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Sunday, October 2, 2016

Introducing Fannie Lou Hamer Park

Emeryville's First Large Park in 40 Years:
Fannie Lou Hamer Park

Opinion/News Analysis
Emeryville, you've been lied to.
It doesn't have to be more housing.
We could build a large park instead.
Emeryville residents, long agitating for public parks, could finally get a new large park at the Sherwin Williams site along Horton Street as part of a City Council led drive to deliver on the promise of 26 acres of new parks built in our town before 2028.  The fallow Sherwin Williams site could be turned into a large new park almost eight acres in size and would be funded by the sale of a park bond floated by a newly chastened City Council who, since the 1980's has been terribly remiss in the building of parks to keep up with our population growth.  We propose the new park, the biggest built in Emeryville since the Watergate peninsula was constructed, be called Fannie Lou Hamer Park named in honor of the famous civil rights leader of the 1960’s and as such would represent our values in social justice and recognize the citizen's need for a leafy green open space respite from the daily tribulations of congested urban life.  After a long multi-decade program of building housing and shopping malls in Emeryville, Fannie Lou Hamer Park would provide a much needed counterpoint to that as well as redress the long-on-talk, short-on-action issues of livability our town has been subject to.  Fannie Lou Hamer Park could correct a lot of wrongs and make our town as nice as other towns.

The Why's and How's of Fannie Lou Hamer Park 
Emeryville is vastly underserved by parks/open space according to the American Planning Association and other good government/city planning institutions.  But not for long:
  • The Sherwin Williams site is Emeryville’s last large piece of fallow ground available to build a large park on, and fallow land is the least expensive location to build a park.
  • Emeryville’s residents to park acreage ratio, now almost unimaginable at nearly 500:1, has increased every year since 1979 and FLH Park offers a chance to reverse that.
  • No cost to relocate any businesses, building tear down or clean-up (like we incurred at Doyle Hollis Park).
  • Financed by floating a general obligation park bond leveraging Emeryville’s copious assessed valuation. 
  • The property is acquired by standard private to public eminent domain after paying the developer fair market value.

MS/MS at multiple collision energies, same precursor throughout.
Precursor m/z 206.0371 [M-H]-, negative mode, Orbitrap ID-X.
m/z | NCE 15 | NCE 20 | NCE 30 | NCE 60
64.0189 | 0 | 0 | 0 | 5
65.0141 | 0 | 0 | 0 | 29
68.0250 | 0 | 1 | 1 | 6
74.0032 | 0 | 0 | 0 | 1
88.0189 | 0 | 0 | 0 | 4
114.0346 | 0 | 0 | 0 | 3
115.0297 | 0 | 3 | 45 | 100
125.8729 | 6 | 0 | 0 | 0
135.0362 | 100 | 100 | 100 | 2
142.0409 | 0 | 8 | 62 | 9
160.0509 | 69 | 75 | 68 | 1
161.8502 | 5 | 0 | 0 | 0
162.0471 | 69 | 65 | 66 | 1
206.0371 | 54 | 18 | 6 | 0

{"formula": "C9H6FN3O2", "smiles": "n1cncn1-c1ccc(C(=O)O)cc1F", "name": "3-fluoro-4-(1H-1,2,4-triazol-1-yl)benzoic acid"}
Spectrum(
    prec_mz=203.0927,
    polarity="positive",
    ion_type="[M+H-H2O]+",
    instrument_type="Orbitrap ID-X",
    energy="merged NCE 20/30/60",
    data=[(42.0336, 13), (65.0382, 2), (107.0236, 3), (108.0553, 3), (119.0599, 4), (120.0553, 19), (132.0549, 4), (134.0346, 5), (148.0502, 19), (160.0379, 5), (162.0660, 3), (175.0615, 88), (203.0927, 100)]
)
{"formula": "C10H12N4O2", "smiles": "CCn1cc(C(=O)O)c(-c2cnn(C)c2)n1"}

• The trade off is clear; 30 affordable units above our existing average to be provided by the Sherwin Williams project and a small art gallery versus an eight acre public park.
  • Beautiful tree framed sight line to our future iconic South Bayfront Bike/Pedestrian Bridge that will touch down in the park.
  • The Horton Street Bike Boulevard is saved.
  • Much less traffic in Emeryville. 
  • Chances for citizen recharging and even solitude available that only a large park can provide.
  • Parks foster civic pride and citizen engagement.
  • We get the park now rather than waiting for 12 years. 

The above list offers a cogent and rational take one would expect to have traction in a normal democratically served municipality.  Unfortunately here in contemporary Emeryville, citizens acting as rational cogent agents has been supplanted by a different paradigm.
Fannie Lou Hamer
"I'm sick and tired of 

being sick and tired"
A great moral force of the civil rights
struggle.  Naming our park after her
would continue the pre-Ronald Reagan
tradition of elevating labor leaders
and social justice crusaders by naming
grand civil projects; libraries, town halls
and parks in their honor.

Interest in learning about
Fannie Lou Hamer by children would
be served and Emeryville's values
would be proudly proclaimed.

The Pro-Developer Meme 
The idea that Emeryville would begin a program of building enough parks to catch up with our exploding population growth, an idea considered rational and normal in a different era in a different town, sounds idealistic if not crazy in a town grown used to a naysayers paradigm that has overtaken our town these last decades.  In Emeryville, we’ve been mugged by these naysayers who tell us we’re simply not good enough to have what other towns have.  A strange Patty Hearst Stockholm Syndrome has replaced a former culture of expecting civic spaces that are liked and wanted by the residents.  Now many residents here readily accept what developers and the Council tell us is our only option; let the developers do what they want in our town.  Lots of Emeryville residents feel pride in all the new development projects and are happy developers are paying any attention to us. 
Like the thirty year project promulgated by right wing think tanks that gets us repeating the line that limited government is best, after a while it begins to seem like common sense; government is bad, inefficient, wasteful…isn’t it?   It’s no accident that the American people, who 40 years ago used to think the government is good at solving problems now thinks government itself is part of the problem. 

Here too we’ve foreclosed on our own agency to service a long standing right wing meme that insists like trickle down nostrums created in Washington, we have to let developers develop our town…the fact that we have almost 500 residents per acre of park/open space compared to Oakland’s 67 acres per resident only highlights how much better and more desirable Oakland must be according to this meme.  The meme permits a kind of twisted thinking that makes it unreasonable that we could expect to get the 26 acres of parks that our own General Plan requires we build within 12 years.  We’ve become a people who dream of nice things like other people in other towns do but have no expectation at all in getting them, thanks to the pro-developer meme.